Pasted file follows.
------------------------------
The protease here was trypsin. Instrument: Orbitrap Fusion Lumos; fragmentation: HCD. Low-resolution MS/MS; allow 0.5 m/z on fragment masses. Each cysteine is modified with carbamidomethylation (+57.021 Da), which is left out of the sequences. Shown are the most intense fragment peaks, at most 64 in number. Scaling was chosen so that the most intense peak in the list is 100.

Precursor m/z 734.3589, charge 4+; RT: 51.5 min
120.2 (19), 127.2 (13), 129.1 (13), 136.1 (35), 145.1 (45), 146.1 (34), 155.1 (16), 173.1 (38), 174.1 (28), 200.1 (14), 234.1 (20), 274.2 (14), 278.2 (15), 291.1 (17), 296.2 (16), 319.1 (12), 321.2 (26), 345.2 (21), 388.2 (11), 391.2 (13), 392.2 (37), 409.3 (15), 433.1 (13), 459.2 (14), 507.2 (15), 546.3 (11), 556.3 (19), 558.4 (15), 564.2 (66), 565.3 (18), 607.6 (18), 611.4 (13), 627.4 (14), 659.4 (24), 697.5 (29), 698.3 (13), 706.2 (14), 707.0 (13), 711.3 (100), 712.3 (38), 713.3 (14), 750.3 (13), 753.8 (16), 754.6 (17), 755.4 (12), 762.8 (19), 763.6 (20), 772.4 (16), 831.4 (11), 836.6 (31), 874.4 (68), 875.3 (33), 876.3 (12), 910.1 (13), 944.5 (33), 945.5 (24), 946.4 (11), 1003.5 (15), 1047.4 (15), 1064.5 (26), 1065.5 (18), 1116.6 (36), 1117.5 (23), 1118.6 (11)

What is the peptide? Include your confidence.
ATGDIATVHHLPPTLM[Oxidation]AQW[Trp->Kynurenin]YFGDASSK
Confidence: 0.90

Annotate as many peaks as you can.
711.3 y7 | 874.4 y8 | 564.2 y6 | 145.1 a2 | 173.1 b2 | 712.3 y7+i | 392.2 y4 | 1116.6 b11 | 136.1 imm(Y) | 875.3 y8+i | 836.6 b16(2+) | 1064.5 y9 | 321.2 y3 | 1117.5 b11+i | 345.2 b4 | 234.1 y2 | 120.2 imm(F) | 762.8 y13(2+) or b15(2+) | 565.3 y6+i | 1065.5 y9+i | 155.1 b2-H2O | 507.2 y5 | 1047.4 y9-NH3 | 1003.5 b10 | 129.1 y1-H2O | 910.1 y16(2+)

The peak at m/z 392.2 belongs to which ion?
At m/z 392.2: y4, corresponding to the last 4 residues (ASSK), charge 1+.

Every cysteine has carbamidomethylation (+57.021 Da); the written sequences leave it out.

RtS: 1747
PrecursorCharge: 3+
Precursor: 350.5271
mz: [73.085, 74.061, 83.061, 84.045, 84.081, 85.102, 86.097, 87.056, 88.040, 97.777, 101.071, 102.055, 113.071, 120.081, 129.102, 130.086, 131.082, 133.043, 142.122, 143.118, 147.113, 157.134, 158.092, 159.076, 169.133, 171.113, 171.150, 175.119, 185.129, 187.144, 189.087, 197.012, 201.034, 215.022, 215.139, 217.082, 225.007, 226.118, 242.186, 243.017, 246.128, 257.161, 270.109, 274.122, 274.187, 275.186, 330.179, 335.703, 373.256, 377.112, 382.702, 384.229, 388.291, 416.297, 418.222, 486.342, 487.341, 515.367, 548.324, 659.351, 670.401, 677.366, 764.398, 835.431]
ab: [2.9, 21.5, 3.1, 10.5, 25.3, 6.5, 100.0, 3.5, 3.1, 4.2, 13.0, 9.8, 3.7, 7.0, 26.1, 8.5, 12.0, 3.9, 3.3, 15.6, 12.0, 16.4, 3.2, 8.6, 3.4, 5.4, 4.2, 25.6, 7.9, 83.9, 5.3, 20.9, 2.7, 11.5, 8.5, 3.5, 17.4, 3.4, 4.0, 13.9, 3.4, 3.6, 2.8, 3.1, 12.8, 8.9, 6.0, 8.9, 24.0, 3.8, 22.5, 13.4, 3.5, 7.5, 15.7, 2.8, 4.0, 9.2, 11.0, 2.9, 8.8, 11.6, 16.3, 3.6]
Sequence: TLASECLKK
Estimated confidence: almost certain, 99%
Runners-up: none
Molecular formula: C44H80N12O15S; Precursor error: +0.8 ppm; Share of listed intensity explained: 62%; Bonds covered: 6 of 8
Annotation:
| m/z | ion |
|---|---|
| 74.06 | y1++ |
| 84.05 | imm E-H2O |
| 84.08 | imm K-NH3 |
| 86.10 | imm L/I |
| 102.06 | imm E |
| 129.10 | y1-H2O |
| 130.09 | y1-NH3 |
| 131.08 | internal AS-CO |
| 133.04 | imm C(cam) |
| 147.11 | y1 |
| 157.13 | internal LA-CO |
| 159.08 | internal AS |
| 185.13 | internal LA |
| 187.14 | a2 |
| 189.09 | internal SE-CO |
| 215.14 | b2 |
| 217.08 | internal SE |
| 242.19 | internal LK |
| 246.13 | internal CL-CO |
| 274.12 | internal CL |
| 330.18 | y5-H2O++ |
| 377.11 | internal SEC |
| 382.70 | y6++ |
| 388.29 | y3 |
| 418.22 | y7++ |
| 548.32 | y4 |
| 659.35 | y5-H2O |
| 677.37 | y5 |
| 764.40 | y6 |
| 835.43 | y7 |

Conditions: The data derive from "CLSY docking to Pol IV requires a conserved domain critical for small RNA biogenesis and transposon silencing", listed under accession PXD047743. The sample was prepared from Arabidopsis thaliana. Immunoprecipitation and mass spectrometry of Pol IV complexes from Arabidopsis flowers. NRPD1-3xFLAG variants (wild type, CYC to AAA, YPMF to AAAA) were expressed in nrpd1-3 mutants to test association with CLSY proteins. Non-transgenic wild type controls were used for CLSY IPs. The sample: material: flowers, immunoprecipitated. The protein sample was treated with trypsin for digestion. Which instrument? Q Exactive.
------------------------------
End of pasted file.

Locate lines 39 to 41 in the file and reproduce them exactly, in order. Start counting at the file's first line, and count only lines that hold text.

| 215.14 | b2 |
| 217.08 | internal SE |
| 242.19 | internal LK |